In days gone by, the printed indexes of births, marriages and deaths (BMD) were housed at Somerset House. Then they resided at the Family Records Centre in Islington, an excellent resource in its own right. Sadly, the FRC is closing down. The upstairs National Archives resources (censuses etc.) are moving to Kew from early next year. The paper BMD indexes – owned by the General Register Office – have moved to Christchurch as detailed on the GRO site.
Microfiche versions of the BMD indexes have for a long time been available in local libraries and record offices, but the FRC was a key central resource. As I understand it, the Office for National Statistics had committed to placing the indexes online in a fully searchable form by spring 2008, but this project has been delayed and won’t be able to take over from the FRC search room.
On the up side, other online resources continue to offer some access to the BMD indexes. The FreeBMD project, for which I used to be volunteer transcriber, has manually copied millions of entries from the indexes into a searchable database. It’s an invaluable resource and a testament to the benefits of collaborative working online. FreeBMD continues to grow, and is nearly complete now for the Victorian era.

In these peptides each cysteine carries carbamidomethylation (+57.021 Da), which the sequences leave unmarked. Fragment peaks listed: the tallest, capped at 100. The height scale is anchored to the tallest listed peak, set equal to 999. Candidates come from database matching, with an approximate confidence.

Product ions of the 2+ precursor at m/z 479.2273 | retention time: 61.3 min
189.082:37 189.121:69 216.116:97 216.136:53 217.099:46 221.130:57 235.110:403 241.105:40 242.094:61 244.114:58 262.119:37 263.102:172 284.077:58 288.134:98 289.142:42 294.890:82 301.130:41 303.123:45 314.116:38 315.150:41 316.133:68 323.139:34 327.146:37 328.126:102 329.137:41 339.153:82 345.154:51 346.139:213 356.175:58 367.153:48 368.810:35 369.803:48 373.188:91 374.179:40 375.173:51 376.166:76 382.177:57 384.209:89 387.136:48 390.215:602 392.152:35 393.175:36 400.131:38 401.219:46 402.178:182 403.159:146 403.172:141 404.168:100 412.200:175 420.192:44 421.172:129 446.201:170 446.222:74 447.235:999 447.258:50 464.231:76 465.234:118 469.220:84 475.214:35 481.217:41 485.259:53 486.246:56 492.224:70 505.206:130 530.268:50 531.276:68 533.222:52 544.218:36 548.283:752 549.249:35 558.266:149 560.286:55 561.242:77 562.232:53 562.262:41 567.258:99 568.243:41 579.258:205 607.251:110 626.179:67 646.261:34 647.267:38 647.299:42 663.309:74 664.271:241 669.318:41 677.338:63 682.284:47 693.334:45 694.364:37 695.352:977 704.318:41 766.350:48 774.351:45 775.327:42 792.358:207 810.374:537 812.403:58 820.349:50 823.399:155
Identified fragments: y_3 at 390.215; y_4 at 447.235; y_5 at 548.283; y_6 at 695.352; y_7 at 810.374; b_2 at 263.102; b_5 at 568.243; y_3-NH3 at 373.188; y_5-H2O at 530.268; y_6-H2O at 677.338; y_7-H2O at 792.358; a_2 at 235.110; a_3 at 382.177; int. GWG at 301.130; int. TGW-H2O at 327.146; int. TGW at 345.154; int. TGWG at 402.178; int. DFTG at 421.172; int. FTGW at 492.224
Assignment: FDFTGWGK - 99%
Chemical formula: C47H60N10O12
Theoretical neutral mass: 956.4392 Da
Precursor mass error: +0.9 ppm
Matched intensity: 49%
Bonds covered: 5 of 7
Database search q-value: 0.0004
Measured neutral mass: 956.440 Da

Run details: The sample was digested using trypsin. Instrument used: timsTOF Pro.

A number of commercial websites provide access to scanned versions of the indexes as part of their subscriptions. These aren’t directly searchable, but you can browse for the page you need just as you would with a paper index. Both FindMyPast.com and Ancestry.co.uk offer this service. Helpfully, Ancestry (which is the one I have experience of using) also provides access to the FreeBMD data, and to the electronic BMD database that replaced the paper version in 1984.
While it’s a familiar refrain – and good avice – from family history guides that you shouldn’t rely solely on the internet for research, the increased availability online of scanned or indexed copies of physical sources is extremely welcome, and BMD indexes are a prime example. It’s a shame that the ONS’s promise of a fully searchable online index to replace the paper versions has, in the short term, fallen through, leaving family history researchers worse off than before.